Taking action now, says The Lancets editor Richard Horton, is nothing more than a test of our humanity.
Setel is also deputy director of the MEASURE Evaluation (Monitoring and Evaluation to Access and Use Results) Project at UNCs Carolina Population Center. The project, funded by the U.S. Agency for International Development (USAID), works with government ministries, institutions and communities around the world to strengthen each countrys ability to collect and use health data.
National authorities in Mozambique, for example, are conducting the worlds first post-census mortality survey using methods developed by MEASURE Evaluation and the U.S. Census Bureau. This cost-effective system, called Sample Vital Registration with Verbal Autopsy, or SAVVY, can provide an ongoing source of data on mortality and causes of death for countries in which they have never previously existed.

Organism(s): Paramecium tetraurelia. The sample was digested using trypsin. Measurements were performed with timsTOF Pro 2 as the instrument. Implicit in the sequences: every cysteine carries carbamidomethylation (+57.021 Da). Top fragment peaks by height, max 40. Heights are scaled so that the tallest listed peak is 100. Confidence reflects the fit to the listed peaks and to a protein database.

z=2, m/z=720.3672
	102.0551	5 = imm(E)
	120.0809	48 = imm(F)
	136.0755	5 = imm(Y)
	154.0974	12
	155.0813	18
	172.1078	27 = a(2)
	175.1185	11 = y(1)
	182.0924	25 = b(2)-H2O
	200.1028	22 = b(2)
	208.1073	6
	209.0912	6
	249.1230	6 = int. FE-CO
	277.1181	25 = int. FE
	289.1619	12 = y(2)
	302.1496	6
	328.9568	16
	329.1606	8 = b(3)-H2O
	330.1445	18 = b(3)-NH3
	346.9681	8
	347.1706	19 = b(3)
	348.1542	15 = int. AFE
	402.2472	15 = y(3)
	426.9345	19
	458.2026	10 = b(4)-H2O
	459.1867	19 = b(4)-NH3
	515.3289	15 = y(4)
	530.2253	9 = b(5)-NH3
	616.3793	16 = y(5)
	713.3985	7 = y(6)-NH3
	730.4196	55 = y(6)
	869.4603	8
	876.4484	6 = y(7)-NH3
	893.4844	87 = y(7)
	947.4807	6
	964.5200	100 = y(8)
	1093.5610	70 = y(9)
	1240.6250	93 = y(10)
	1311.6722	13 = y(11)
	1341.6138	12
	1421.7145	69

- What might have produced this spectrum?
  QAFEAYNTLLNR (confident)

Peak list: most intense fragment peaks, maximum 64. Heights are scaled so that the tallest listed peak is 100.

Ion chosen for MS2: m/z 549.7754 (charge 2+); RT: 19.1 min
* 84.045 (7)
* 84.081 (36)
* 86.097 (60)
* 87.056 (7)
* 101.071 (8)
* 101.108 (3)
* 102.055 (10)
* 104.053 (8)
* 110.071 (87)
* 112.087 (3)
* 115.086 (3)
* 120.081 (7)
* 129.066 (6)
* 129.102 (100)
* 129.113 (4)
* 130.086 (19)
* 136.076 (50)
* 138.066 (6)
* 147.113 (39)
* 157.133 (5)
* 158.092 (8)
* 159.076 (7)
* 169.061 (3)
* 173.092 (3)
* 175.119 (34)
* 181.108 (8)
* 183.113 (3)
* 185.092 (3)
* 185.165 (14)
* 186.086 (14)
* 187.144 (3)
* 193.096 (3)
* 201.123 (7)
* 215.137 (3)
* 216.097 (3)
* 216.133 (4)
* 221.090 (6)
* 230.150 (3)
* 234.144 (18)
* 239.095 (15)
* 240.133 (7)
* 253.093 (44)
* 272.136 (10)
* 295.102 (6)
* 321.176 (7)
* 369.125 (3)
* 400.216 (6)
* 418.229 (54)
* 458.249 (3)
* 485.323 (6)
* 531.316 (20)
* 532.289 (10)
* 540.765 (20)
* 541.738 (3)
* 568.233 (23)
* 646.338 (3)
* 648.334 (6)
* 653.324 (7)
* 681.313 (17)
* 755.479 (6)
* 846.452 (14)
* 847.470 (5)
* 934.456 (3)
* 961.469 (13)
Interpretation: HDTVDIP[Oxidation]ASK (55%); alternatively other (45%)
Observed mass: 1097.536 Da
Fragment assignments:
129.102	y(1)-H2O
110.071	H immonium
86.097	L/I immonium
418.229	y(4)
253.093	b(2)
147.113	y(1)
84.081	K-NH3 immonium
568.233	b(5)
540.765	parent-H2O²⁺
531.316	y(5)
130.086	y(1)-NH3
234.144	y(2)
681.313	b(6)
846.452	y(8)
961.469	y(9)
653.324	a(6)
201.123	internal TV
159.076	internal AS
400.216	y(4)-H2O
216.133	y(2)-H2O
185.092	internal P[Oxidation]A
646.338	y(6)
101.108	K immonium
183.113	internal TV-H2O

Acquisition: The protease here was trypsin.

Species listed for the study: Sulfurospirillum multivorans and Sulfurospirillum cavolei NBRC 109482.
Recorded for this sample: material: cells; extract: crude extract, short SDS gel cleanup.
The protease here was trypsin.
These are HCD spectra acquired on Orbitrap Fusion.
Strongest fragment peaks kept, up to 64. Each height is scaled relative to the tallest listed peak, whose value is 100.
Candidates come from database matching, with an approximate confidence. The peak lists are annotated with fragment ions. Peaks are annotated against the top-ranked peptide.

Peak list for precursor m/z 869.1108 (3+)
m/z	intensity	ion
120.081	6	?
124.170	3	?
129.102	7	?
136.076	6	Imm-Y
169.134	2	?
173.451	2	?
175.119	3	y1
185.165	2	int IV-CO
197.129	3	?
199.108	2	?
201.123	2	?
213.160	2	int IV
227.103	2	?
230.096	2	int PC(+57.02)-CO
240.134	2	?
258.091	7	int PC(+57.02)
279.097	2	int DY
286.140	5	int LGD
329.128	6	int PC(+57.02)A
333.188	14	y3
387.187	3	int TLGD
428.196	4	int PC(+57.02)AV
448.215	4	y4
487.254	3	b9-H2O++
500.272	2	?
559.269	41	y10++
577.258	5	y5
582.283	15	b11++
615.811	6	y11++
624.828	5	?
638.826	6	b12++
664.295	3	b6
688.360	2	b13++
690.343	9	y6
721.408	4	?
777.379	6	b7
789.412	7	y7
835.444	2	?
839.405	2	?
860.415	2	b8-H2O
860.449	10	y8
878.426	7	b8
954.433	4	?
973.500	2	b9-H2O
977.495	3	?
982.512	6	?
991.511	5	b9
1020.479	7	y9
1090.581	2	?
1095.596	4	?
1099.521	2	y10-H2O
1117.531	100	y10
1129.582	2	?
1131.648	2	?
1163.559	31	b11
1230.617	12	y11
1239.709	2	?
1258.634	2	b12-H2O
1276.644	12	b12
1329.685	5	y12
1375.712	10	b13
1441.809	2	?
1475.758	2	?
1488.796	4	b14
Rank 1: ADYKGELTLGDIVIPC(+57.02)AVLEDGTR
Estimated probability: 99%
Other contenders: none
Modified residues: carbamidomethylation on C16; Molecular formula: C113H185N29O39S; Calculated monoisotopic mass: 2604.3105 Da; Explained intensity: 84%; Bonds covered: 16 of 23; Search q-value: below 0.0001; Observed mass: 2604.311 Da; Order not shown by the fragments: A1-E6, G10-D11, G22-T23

The SAVVY methods also can be used with other data collection activities. Mozambiques 2007 national census collected information on deaths within the last 12 months. Workers trained through SAVVY are currently are conducting a verbal autopsy, contacting people in these households, asking about signs and symptoms the deceased displayed before death with the hope that a reasonable cause of death can be determined.
When the survey is complete, Mozambique will know, for example, how many AIDS, malaria and maternal deaths occurred in the last year. This information will not only become the basis of national mortality statistics to be reported internationally, but will be used in benchmarking health Millennium Development Goals; serve as baselines for AIDS and malaria mortality early on in the massive scale-up of interventions; and allow Mozambique to produce an atlas of preventable mortality at the provincial level
|Contact: Clinton Colmenares|
University of North Carolina at Chapel Hill